A charm offensive toward the West by Iran’s new president and his nuanced approach to his predecessor’s Holocaust denial have run into an Israeli wall of suspicion hardened by Tehran’s nuclear pursuits.
Israel, Prime Minister Benjamin Netanyahu said, will not be fooled by Hassan Rouhani’s international outreach and the world must not be either.
So when Netanyahu arrives in the United States next week, he will be on what aides describe as a mission to unmask Iran’s new administration, in which the West sees a potentially promising partner for negotiations to stop what it fears is a drive to develop atomic weapons.
“We’ve anticipated ever since Rouhani’s election that there would be American dialogue with Iran,” a senior Israeli official taking part in the annual U.N. forum told Reuters.
“Our goal is to ensure that these talks, if they happen, are matched with action, and soon. The Iranians are smiling, but they’re still cheating, and that has to be exposed.”
Iran says is nuclear program is for peaceful purposes only. Israel, widely assumed to have the Middle East’s only atomic arsenal, demands a total rollback of Iran’s nuclear projects, including uranium enrichment and plutonium production that could arm a bomb.
At White House talks with President Barack Obama on Monday, and in a speech to the U.N. General Assembly in New York a day later, Netanyahu will point to what he sees as Iranian duplicity aimed at eluding foreign sanctions while entering the final stretch toward nuclear weapons.
In the words of Israel’s Channel Two television, the right-wing Israeli leader will assume the unenviable role of “party pooper” in trying to dampen any Western expectations of a breakthrough in the nuclear crisis.
At his U.N. debut on Tuesday – boycotted by the Israeli delegation to the General Assembly – Rouhani pledged Iran’s willingness to engage immediately in “time-bound” talks on the nuclear issue. He offered, however, no new concessions.
Staying away from the speech, Israeli Finance Minister Yair Lapid said, only played into Iranian hands.
“We have to let the Iranians be the ones refusing peace and not appear as if we are not open to changes,” Lapid said in a statement, signaling a measure of domestic dissent that presented another challenge to Netanyahu.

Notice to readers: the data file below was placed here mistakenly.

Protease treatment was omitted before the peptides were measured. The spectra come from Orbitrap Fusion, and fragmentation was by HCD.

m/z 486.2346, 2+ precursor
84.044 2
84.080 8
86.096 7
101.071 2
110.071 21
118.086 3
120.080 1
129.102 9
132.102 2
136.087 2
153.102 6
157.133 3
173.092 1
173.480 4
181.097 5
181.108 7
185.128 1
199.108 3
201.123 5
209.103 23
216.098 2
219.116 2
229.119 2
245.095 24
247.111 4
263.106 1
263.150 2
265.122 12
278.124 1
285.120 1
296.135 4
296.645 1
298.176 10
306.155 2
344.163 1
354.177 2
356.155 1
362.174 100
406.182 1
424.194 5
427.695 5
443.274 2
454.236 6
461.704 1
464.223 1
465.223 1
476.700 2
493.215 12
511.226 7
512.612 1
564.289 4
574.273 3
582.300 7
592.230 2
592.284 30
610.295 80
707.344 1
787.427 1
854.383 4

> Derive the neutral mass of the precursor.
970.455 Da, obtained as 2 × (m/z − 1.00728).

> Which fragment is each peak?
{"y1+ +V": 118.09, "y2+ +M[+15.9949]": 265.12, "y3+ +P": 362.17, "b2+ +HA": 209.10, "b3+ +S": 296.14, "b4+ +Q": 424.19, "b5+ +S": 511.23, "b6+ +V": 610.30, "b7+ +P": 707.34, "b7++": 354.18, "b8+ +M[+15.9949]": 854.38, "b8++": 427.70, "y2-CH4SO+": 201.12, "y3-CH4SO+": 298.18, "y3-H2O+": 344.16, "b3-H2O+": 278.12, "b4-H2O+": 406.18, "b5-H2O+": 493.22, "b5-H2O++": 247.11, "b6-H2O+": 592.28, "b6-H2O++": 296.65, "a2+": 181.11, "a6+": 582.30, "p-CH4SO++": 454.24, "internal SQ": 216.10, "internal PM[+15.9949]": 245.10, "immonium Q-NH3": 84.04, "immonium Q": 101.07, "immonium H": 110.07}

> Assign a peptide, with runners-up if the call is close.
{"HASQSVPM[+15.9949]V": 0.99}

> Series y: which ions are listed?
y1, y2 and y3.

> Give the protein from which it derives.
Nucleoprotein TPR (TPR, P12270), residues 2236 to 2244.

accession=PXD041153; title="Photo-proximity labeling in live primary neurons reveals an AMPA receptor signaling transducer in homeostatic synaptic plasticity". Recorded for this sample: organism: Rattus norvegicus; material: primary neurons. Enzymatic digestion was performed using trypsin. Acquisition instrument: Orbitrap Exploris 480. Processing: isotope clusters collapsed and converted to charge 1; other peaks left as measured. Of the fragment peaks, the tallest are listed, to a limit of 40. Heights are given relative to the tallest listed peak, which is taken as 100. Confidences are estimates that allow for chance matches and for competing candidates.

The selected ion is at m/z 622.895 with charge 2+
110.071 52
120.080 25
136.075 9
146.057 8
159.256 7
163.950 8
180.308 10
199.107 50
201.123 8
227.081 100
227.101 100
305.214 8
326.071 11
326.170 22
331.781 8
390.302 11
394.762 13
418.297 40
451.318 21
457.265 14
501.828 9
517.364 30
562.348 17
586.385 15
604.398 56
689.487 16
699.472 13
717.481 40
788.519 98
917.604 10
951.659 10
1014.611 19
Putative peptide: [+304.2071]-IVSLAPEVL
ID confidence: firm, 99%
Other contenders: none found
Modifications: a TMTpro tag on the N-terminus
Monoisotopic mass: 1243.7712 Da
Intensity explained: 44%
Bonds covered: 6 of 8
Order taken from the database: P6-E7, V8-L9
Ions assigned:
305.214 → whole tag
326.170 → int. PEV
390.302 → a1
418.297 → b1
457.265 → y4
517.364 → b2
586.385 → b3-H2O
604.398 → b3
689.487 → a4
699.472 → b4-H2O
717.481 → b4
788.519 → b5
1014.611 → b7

And with Rouhani’s hardline predecessor Mahmoud Ahmadinejad – a lightning rod for Israeli and Western criticism – no longer on the world stage, Israel is now forced to dig deeper between the lines of Iranian rhetoric to try to show Iranian intransigence.
In a CNN interview on Tuesday, Rouhani avoided the Holocaust-denial language used by Ahmadinejad – while also steering clear of acknowledging the deaths of six million Jews at the hands of the Nazis.
The Holocaust, Rouhani said, was a “reprehensible crime” although its scale was a matter for historians.
“The comments ostensibly are welcome and a welcome change from those of his predecessor, but for a head of state of a country that still openly calls for Israel’s destruction this statement, frankly, does not carry much weight and it is effectively meaningless,” said Nazi hunter Efraim Zuroff, director of the Jerusalem office of the Simon Wiesenthal Center.
At the United Nations this time around, Netanyahu – who brandished a cartoon bomb last year to illustrate Iran’s alleged progress towards nuclear arms capability – will opt for a less flashy message, Israeli sources said.
He will note, they said, that in addition to purifying uranium Iran has made progress with a parallel track that could yield plutonium.